Solid State Change, 2007
Discarded tires and electrical insulation. Purchase of the Committee on Art in Public Places with funds provided by the Middlebury College Board of Trustees One Percent for Art Policy. 2007.023
Location: Hillcrest Environmental Center
Solid State Change, inspired by the geology and topography of Vermont, alludes formally to the metamorphic bedrock beneath Middlebury itself. The artist conceived the sculpture in relation to the exterior curved wall of Hillcrest, the newly renovated and expanded home of the College’s Program in Environmental Studies. Established in 1965, this interdisciplinary program—the first such undergraduate major in the United States—combines course work in geology, geography, economics, political science, biology, chemistry, physics, religion, and philosophy.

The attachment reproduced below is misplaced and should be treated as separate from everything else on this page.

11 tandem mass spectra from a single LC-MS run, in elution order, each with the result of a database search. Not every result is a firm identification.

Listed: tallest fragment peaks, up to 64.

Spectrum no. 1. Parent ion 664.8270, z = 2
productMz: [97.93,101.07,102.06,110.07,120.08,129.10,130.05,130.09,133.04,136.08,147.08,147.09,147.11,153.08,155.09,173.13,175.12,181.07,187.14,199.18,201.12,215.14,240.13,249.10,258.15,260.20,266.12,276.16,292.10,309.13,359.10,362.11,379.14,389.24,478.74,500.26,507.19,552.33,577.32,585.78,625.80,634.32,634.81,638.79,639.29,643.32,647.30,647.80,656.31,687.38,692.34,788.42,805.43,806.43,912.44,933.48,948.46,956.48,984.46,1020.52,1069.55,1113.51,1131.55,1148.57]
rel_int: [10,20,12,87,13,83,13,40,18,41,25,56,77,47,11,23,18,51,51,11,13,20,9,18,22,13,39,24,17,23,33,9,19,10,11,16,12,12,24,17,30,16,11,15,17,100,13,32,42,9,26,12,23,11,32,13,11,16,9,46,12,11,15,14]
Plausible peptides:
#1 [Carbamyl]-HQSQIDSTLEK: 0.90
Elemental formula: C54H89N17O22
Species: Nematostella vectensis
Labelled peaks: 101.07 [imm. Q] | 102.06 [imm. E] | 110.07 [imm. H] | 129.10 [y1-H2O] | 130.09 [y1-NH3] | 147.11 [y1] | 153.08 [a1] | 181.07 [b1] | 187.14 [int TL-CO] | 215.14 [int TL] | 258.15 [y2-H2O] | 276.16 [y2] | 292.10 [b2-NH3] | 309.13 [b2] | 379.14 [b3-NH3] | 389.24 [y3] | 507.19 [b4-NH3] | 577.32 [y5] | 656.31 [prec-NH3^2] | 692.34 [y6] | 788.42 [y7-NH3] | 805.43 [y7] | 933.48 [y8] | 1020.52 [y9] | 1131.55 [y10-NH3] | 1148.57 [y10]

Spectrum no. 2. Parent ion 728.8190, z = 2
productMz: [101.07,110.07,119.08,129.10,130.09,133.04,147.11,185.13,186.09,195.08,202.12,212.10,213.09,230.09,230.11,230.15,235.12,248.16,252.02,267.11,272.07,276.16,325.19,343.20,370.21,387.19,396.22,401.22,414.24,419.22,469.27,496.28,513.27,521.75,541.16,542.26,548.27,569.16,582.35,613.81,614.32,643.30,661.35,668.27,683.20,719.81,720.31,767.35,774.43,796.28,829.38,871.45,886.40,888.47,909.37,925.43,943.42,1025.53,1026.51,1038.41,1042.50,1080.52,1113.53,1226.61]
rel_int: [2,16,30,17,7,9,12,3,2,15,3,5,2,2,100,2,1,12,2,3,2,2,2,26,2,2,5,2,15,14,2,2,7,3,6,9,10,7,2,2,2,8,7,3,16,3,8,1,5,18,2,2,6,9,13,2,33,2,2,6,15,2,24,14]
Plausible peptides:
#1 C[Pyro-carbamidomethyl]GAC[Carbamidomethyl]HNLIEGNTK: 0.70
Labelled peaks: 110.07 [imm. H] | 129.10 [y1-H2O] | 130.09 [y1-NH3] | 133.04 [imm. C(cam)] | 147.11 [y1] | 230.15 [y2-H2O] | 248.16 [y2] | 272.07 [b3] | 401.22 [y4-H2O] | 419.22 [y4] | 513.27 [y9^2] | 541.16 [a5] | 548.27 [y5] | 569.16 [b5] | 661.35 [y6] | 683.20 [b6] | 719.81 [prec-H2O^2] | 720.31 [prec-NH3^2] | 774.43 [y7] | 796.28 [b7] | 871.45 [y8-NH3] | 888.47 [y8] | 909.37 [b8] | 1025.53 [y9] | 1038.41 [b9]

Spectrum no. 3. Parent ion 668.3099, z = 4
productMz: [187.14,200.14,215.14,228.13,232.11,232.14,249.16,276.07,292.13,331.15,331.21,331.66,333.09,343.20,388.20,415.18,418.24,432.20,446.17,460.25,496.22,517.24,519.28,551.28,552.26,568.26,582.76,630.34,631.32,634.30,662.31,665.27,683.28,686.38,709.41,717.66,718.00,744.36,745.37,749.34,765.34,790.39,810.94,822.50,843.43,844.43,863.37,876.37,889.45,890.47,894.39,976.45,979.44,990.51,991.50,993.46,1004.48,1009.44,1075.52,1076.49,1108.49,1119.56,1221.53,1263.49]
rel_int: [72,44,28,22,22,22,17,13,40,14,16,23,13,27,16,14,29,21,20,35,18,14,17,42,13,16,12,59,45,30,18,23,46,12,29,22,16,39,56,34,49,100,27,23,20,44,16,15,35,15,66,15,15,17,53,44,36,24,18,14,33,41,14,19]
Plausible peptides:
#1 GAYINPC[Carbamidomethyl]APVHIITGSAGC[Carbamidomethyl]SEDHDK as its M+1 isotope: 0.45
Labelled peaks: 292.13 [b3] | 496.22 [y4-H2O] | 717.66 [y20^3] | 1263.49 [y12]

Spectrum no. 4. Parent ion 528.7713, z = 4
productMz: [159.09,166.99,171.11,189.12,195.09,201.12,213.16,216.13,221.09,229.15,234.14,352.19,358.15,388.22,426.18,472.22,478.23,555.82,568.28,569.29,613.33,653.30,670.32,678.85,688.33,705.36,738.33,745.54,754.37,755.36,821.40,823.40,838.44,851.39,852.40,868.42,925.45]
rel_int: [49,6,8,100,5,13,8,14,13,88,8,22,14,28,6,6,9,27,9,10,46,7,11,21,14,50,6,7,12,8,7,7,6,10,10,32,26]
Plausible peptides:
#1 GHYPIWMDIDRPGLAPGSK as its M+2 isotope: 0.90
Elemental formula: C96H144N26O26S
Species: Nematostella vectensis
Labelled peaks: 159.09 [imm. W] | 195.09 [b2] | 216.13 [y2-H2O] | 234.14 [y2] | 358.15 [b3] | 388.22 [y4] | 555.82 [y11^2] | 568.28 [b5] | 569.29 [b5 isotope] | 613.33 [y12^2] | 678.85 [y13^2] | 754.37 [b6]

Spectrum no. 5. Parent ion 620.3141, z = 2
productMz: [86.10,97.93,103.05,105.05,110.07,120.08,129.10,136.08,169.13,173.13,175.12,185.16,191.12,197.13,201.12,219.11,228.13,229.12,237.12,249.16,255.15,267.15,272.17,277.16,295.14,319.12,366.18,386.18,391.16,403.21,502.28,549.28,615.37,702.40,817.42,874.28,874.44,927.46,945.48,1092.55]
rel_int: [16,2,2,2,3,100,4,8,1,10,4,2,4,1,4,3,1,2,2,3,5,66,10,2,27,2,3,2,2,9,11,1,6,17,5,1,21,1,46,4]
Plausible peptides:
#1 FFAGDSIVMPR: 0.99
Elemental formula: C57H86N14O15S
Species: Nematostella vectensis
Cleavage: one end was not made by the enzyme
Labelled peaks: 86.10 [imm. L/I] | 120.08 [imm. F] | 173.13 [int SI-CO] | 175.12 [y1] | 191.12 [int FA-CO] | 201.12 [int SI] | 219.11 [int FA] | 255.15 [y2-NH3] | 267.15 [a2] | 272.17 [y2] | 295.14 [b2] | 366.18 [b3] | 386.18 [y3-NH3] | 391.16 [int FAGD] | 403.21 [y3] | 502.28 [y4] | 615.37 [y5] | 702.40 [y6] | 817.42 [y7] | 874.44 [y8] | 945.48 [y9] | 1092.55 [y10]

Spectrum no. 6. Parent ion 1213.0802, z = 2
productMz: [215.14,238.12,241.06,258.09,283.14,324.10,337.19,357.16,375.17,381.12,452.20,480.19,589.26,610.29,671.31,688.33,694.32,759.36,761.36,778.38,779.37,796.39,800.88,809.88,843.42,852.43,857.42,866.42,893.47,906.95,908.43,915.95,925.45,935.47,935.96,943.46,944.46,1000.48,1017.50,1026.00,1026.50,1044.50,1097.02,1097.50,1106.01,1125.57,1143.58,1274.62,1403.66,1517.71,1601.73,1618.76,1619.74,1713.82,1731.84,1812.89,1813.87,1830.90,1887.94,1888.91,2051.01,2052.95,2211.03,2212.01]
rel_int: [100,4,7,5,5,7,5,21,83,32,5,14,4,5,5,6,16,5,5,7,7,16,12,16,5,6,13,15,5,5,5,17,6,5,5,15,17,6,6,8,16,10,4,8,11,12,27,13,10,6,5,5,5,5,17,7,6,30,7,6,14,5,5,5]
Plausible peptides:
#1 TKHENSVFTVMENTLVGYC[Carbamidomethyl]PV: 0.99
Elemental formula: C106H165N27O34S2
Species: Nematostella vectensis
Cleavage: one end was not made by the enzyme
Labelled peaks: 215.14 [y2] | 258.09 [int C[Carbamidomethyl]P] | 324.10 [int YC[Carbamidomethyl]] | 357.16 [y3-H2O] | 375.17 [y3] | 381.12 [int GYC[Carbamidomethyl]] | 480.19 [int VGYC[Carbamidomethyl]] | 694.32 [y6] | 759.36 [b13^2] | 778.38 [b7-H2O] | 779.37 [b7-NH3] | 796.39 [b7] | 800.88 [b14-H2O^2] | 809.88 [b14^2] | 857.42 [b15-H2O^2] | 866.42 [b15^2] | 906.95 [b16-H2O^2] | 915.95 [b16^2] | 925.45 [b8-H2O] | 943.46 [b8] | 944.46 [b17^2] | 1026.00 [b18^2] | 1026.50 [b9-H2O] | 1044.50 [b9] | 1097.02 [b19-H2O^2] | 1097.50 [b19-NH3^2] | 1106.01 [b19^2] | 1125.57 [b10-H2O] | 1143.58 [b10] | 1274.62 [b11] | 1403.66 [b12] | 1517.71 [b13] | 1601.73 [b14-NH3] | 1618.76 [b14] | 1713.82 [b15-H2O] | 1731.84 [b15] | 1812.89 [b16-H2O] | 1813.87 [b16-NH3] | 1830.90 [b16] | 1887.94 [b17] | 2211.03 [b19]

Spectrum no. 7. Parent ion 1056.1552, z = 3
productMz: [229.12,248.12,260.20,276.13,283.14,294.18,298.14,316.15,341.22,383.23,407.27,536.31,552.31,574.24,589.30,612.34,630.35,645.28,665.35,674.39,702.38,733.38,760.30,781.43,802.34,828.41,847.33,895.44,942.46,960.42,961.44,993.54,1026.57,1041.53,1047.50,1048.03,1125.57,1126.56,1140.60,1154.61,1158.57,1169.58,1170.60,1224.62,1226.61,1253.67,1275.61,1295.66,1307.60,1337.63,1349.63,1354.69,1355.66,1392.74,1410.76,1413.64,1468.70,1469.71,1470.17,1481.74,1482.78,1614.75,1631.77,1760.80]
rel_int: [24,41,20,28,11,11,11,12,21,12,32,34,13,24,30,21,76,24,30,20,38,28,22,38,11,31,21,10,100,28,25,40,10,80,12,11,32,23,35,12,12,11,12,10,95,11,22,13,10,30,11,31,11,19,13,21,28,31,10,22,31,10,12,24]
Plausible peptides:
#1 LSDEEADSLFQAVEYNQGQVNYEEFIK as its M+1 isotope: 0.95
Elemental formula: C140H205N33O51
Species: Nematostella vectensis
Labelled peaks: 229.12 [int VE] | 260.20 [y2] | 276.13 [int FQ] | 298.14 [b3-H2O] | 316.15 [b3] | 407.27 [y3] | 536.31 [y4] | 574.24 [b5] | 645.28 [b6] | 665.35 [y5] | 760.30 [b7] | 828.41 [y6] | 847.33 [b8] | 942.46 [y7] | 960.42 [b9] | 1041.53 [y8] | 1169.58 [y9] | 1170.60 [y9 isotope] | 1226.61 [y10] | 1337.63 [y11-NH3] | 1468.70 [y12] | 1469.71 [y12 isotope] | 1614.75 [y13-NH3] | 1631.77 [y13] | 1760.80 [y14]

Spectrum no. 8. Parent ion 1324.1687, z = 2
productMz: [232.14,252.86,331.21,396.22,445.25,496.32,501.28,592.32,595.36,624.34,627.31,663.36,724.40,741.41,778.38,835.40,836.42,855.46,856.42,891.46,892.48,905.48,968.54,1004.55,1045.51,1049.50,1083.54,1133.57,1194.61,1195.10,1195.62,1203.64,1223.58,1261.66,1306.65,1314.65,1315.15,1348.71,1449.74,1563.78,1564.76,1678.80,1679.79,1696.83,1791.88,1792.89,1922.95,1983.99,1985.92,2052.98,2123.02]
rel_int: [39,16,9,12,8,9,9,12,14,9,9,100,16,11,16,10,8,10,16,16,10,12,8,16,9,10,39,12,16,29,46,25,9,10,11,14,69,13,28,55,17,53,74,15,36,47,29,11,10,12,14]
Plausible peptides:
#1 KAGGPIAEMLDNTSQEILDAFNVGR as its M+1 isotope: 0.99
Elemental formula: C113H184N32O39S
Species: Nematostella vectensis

Recognizing the multi-faceted approach to learning in Hillcrest, and seeking to juxtapose a broad range of references, Fisher created an artwork from discarded—and hence recycled—materials. Working from the ground up, she assembled strata of rubber tires intermixed with colorful strips of plastic insulation that were once used to sheathe copper wire. Composed of materials that are not biodegradable and not accepted at most landfill sites, the 6000-pound structure incorporates the processes and products of industrial activity, yet it appears to have emerged naturally from the earth.